Chandradhar Prasad: I have already started working to create awareness of leadership qualities, change in mindset. I want to develop a programme to host a series of leadership talks boosting the morale of youth, personal counselling and more. I am inspired by Prothom Alo’s tremendous contributions to this nation, especially for the development of youth.
The specific points I would like to make are:
• Accepting that we have an emergency to realise the need for action
• The youth need to feel the power of knowledge and skills to realise the importance of their strengths in developing their careers, economic growth etc.
• The youth of Bangladesh lack in skills and expertise needed for the industries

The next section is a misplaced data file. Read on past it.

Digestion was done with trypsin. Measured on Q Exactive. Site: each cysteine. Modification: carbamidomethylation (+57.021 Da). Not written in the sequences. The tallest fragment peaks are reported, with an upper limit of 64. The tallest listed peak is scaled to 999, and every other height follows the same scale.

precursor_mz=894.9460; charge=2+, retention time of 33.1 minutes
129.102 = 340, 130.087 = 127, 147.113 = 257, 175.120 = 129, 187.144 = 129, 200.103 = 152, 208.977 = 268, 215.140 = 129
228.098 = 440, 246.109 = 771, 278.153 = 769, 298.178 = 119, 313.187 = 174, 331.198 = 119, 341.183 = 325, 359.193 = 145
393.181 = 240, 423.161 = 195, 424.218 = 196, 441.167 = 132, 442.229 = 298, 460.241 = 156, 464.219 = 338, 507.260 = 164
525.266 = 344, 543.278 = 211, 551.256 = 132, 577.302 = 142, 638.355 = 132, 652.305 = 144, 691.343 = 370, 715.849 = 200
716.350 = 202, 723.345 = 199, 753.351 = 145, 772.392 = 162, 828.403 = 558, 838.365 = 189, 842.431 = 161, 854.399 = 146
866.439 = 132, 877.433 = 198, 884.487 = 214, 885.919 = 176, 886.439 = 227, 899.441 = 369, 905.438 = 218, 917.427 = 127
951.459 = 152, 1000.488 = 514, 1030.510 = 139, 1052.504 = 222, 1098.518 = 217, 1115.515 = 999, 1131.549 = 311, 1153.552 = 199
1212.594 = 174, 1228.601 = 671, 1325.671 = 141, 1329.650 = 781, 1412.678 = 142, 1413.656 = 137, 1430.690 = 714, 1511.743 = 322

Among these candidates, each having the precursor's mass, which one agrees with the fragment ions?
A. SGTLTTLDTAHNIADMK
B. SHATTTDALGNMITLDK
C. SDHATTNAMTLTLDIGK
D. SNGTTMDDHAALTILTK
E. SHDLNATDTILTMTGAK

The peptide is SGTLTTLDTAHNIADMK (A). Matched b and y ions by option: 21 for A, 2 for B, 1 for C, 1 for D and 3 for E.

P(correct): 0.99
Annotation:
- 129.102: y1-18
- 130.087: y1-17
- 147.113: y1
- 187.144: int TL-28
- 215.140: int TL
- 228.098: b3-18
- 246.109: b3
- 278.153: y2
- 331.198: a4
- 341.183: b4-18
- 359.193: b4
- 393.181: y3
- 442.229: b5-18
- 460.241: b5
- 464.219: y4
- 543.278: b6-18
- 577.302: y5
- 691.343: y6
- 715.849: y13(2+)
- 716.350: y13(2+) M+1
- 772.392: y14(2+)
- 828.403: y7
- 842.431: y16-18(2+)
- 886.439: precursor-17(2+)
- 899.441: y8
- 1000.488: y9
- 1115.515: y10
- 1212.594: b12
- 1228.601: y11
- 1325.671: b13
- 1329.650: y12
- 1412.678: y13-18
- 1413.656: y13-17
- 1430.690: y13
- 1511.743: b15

• Collaboration between industries and institutions is needed during the academic course to help students be assets of the organisations upon completing studies
• The youth must work in collaboration to develop innovative ideas and implement these for bigger change in society and the country.
• They must study trends in skills and expertise and acquire relevant certifications and training.
• There must be collaboration between students from other countries for knowledge transfer, support and recruitment
• Students must spend more time in laboratories and industries to understand technological trends and prepare for training and certifications.
• They need to be disciplined to achieve realistic goals
• They must be treated as leaders to boost their morale and equip them for complex tasks.
• They need to use the social media to connect with entrepreneurs, investors from other countries to help them in their start-ups and initiatives.
• The youth often move towards political parties, but it important for them firmly build their careers.